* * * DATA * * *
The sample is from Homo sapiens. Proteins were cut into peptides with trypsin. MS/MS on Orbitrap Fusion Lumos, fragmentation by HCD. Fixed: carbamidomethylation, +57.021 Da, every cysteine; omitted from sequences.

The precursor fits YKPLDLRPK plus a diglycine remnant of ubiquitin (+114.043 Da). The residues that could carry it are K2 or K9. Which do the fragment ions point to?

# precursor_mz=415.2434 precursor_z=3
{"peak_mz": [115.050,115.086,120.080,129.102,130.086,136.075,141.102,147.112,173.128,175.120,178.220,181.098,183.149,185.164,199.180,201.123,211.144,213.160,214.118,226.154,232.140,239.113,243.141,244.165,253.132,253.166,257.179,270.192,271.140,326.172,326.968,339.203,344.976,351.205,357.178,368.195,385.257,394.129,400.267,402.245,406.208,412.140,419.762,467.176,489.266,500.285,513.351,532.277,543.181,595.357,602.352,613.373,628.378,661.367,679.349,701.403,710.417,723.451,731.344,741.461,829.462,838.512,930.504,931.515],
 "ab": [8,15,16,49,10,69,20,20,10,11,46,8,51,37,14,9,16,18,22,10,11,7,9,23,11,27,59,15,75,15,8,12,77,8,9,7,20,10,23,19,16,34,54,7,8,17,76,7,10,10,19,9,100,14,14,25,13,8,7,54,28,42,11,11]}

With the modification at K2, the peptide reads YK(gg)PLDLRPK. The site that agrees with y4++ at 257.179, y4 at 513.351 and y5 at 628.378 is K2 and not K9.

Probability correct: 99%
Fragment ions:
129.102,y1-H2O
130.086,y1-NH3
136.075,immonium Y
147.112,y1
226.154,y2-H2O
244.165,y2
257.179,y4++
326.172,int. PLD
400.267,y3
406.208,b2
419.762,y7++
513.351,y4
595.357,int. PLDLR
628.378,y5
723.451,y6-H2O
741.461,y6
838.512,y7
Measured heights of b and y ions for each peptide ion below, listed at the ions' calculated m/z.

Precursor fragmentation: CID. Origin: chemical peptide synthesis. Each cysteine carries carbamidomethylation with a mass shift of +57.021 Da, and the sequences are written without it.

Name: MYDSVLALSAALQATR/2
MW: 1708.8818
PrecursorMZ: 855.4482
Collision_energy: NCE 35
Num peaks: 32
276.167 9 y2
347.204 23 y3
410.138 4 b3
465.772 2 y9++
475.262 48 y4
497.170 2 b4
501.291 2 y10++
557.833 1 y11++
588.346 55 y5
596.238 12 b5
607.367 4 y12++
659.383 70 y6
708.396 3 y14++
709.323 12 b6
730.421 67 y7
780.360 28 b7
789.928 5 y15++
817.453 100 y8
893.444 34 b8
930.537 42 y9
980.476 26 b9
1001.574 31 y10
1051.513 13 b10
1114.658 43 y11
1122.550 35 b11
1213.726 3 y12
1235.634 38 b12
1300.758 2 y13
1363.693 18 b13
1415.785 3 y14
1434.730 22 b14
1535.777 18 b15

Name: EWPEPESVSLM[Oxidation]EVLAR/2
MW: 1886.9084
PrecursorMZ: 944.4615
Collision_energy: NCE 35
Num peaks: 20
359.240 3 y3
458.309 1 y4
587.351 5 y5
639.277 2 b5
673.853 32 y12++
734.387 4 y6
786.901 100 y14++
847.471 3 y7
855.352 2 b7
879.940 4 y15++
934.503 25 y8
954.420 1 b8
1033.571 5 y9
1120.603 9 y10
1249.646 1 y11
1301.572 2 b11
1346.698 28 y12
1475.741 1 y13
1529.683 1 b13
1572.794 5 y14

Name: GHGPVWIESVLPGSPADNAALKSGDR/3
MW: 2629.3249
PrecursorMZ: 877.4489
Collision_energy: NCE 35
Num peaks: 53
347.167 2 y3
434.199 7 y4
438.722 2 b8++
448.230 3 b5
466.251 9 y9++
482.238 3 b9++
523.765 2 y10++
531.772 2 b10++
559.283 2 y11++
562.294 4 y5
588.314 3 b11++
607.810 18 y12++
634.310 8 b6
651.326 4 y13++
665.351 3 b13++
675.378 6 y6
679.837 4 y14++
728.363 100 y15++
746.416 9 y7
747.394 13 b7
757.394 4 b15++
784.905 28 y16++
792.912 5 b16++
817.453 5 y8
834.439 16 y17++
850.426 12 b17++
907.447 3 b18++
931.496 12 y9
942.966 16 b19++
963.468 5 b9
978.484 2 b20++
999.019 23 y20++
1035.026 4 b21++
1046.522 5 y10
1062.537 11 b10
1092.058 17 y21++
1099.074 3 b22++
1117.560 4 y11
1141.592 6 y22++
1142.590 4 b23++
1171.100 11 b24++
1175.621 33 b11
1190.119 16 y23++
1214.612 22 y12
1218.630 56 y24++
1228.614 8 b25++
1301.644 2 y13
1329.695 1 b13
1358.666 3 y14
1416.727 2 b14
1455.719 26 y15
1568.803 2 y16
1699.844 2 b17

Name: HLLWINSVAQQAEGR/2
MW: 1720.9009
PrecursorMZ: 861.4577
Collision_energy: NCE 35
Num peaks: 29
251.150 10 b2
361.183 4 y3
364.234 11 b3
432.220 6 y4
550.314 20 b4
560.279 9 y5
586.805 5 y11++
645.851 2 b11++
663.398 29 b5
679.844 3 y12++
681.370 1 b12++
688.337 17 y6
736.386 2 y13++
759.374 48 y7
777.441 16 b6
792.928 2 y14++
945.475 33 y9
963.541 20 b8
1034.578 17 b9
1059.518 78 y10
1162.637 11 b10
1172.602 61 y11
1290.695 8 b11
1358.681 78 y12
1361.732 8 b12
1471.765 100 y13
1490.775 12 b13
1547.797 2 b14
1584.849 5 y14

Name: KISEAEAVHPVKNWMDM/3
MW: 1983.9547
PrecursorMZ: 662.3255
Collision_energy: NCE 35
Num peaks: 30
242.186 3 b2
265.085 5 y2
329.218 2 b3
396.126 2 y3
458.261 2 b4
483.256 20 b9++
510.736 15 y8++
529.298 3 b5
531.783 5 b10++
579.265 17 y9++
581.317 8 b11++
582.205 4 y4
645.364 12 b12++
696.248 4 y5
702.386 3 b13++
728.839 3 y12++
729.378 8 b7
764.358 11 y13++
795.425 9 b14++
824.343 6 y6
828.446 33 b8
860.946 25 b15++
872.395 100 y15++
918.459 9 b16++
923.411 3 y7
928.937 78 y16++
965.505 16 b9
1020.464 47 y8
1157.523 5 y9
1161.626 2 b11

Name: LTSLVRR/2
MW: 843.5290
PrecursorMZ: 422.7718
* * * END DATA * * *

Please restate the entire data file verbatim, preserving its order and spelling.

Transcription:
The sample is from Homo sapiens. Proteins were cut into peptides with trypsin. MS/MS on Orbitrap Fusion Lumos, fragmentation by HCD. Fixed: carbamidomethylation, +57.021 Da, every cysteine; omitted from sequences.

The precursor fits YKPLDLRPK plus a diglycine remnant of ubiquitin (+114.043 Da). The residues that could carry it are K2 or K9. Which do the fragment ions point to?

# precursor_mz=415.2434 precursor_z=3
{"peak_mz": [115.050,115.086,120.080,129.102,130.086,136.075,141.102,147.112,173.128,175.120,178.220,181.098,183.149,185.164,199.180,201.123,211.144,213.160,214.118,226.154,232.140,239.113,243.141,244.165,253.132,253.166,257.179,270.192,271.140,326.172,326.968,339.203,344.976,351.205,357.178,368.195,385.257,394.129,400.267,402.245,406.208,412.140,419.762,467.176,489.266,500.285,513.351,532.277,543.181,595.357,602.352,613.373,628.378,661.367,679.349,701.403,710.417,723.451,731.344,741.461,829.462,838.512,930.504,931.515],
 "ab": [8,15,16,49,10,69,20,20,10,11,46,8,51,37,14,9,16,18,22,10,11,7,9,23,11,27,59,15,75,15,8,12,77,8,9,7,20,10,23,19,16,34,54,7,8,17,76,7,10,10,19,9,100,14,14,25,13,8,7,54,28,42,11,11]}

With the modification at K2, the peptide reads YK(gg)PLDLRPK. The site that agrees with y4++ at 257.179, y4 at 513.351 and y5 at 628.378 is K2 and not K9.

Probability correct: 99%
Fragment ions:
129.102,y1-H2O
130.086,y1-NH3
136.075,immonium Y
147.112,y1
226.154,y2-H2O
244.165,y2
257.179,y4++
326.172,int. PLD
400.267,y3
406.208,b2
419.762,y7++
513.351,y4
595.357,int. PLDLR
628.378,y5
723.451,y6-H2O
741.461,y6
838.512,y7
Measured heights of b and y ions for each peptide ion below, listed at the ions' calculated m/z.

Precursor fragmentation: CID. Origin: chemical peptide synthesis. Each cysteine carries carbamidomethylation with a mass shift of +57.021 Da, and the sequences are written without it.

Name: MYDSVLALSAALQATR/2
MW: 1708.8818
PrecursorMZ: 855.4482
Collision_energy: NCE 35
Num peaks: 32
276.167 9 y2
347.204 23 y3
410.138 4 b3
465.772 2 y9++
475.262 48 y4
497.170 2 b4
501.291 2 y10++
557.833 1 y11++
588.346 55 y5
596.238 12 b5
607.367 4 y12++
659.383 70 y6
708.396 3 y14++
709.323 12 b6
730.421 67 y7
780.360 28 b7
789.928 5 y15++
817.453 100 y8
893.444 34 b8
930.537 42 y9
980.476 26 b9
1001.574 31 y10
1051.513 13 b10
1114.658 43 y11
1122.550 35 b11
1213.726 3 y12
1235.634 38 b12
1300.758 2 y13
1363.693 18 b13
1415.785 3 y14
1434.730 22 b14
1535.777 18 b15

Name: EWPEPESVSLM[Oxidation]EVLAR/2
MW: 1886.9084
PrecursorMZ: 944.4615
Collision_energy: NCE 35
Num peaks: 20
359.240 3 y3
458.309 1 y4
587.351 5 y5
639.277 2 b5
673.853 32 y12++
734.387 4 y6
786.901 100 y14++
847.471 3 y7
855.352 2 b7
879.940 4 y15++
934.503 25 y8
954.420 1 b8
1033.571 5 y9
1120.603 9 y10
1249.646 1 y11
1301.572 2 b11
1346.698 28 y12
1475.741 1 y13
1529.683 1 b13
1572.794 5 y14

Name: GHGPVWIESVLPGSPADNAALKSGDR/3
MW: 2629.3249
PrecursorMZ: 877.4489
Collision_energy: NCE 35
Num peaks: 53
347.167 2 y3
434.199 7 y4
438.722 2 b8++
448.230 3 b5
466.251 9 y9++
482.238 3 b9++
523.765 2 y10++
531.772 2 b10++
559.283 2 y11++
562.294 4 y5
588.314 3 b11++
607.810 18 y12++
634.310 8 b6
651.326 4 y13++
665.351 3 b13++
675.378 6 y6
679.837 4 y14++
728.363 100 y15++
746.416 9 y7
747.394 13 b7
757.394 4 b15++
784.905 28 y16++
792.912 5 b16++
817.453 5 y8
834.439 16 y17++
850.426 12 b17++
907.447 3 b18++
931.496 12 y9
942.966 16 b19++
963.468 5 b9
978.484 2 b20++
999.019 23 y20++
1035.026 4 b21++
1046.522 5 y10
1062.537 11 b10
1092.058 17 y21++
1099.074 3 b22++
1117.560 4 y11
1141.592 6 y22++
1142.590 4 b23++
1171.100 11 b24++
1175.621 33 b11
1190.119 16 y23++
1214.612 22 y12
1218.630 56 y24++
1228.614 8 b25++
1301.644 2 y13
1329.695 1 b13
1358.666 3 y14
1416.727 2 b14
1455.719 26 y15
1568.803 2 y16
1699.844 2 b17

Name: HLLWINSVAQQAEGR/2
MW: 1720.9009
PrecursorMZ: 861.4577
Collision_energy: NCE 35
Num peaks: 29
251.150 10 b2
361.183 4 y3
364.234 11 b3
432.220 6 y4
550.314 20 b4
560.279 9 y5
586.805 5 y11++
645.851 2 b11++
663.398 29 b5
679.844 3 y12++
681.370 1 b12++
688.337 17 y6
736.386 2 y13++
759.374 48 y7
777.441 16 b6
792.928 2 y14++
945.475 33 y9
963.541 20 b8
1034.578 17 b9
1059.518 78 y10
1162.637 11 b10
1172.602 61 y11
1290.695 8 b11
1358.681 78 y12
1361.732 8 b12
1471.765 100 y13
1490.775 12 b13
1547.797 2 b14
1584.849 5 y14

Name: KISEAEAVHPVKNWMDM/3
MW: 1983.9547
PrecursorMZ: 662.3255
Collision_energy: NCE 35
Num peaks: 30
242.186 3 b2
265.085 5 y2
329.218 2 b3
396.126 2 y3
458.261 2 b4
483.256 20 b9++
510.736 15 y8++
529.298 3 b5
531.783 5 b10++
579.265 17 y9++
581.317 8 b11++
582.205 4 y4
645.364 12 b12++
696.248 4 y5
702.386 3 b13++
728.839 3 y12++
729.378 8 b7
764.358 11 y13++
795.425 9 b14++
824.343 6 y6
828.446 33 b8
860.946 25 b15++
872.395 100 y15++
918.459 9 b16++
923.411 3 y7
928.937 78 y16++
965.505 16 b9
1020.464 47 y8
1157.523 5 y9
1161.626 2 b11

Name: LTSLVRR/2
MW: 843.5290
PrecursorMZ: 422.7718